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5

I think it would be a good idea to get back to the basics. It's a large post, so there's a recap at the end. Colour can be represented in a couple of ways. We can have Red, Green and Blue (RGB). We could have CMYK (used in printing). There's also YCbCr/YUV (one for luminance and two for colour) and similar flavours of that. We have HSV/HSL/HSB (hue, ...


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The actual color of a pixel, outputted on a monitor, does not linearly depend on the applied voltage signal for that pixel. For CRT monitors, the actual color is approximately proportional to the applied voltage raised to the power of a so-called gamma value, which depends on the monitor. This gamma value typically lies between 2.2 and 2.5 for CRT monitors. (...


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Welcome to the world of 8-bit graphics! Other answers here are excellent, and most of what you need to know is described well on Wikipedia but let me take you on a human-friendly journey of understanding that I wish someone would have taken me on when I was younger. The first realization that you need to make is that a pixel with RGB values 128, 128, 128 ...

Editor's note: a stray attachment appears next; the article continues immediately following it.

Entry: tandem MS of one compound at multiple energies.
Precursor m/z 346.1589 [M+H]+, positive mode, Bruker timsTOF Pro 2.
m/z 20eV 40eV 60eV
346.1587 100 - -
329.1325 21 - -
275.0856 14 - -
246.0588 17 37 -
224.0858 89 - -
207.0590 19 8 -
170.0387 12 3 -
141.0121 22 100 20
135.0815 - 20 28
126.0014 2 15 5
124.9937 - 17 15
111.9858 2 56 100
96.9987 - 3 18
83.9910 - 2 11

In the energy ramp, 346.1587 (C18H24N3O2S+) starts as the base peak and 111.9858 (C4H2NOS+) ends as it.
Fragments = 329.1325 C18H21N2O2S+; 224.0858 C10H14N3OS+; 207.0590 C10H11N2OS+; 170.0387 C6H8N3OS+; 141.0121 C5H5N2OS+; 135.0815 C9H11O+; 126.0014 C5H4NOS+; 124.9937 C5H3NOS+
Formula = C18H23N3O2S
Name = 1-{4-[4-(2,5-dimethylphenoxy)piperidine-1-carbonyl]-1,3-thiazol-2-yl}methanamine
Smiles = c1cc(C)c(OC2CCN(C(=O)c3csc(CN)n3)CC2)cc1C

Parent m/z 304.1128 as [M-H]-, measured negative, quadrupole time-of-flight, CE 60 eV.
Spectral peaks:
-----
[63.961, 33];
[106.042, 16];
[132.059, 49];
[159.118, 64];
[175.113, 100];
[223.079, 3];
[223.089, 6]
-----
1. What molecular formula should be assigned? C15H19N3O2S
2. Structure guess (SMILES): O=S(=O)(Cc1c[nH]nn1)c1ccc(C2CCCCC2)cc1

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Gamma correction originated as a way of correcting the output of a CRT to be a better fit for the human visual system. Modern monitors don't need to do it, but, they followed the CRT and there were millions of CRT's that all had gamma correction and most signals already had gamma correction in them. Today we have a chicken and egg problem...but reversed. ...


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Yes, I think you're right. The values from a typical color picker would be in a gamma encoding or sRGB encoding and would need to be converted to linear to use as reflectance. This is probably just a mistake in the book. (BTW, in case you're not aware, sRGB isn't actually gamma 2.2 but a more complicated transfer function.)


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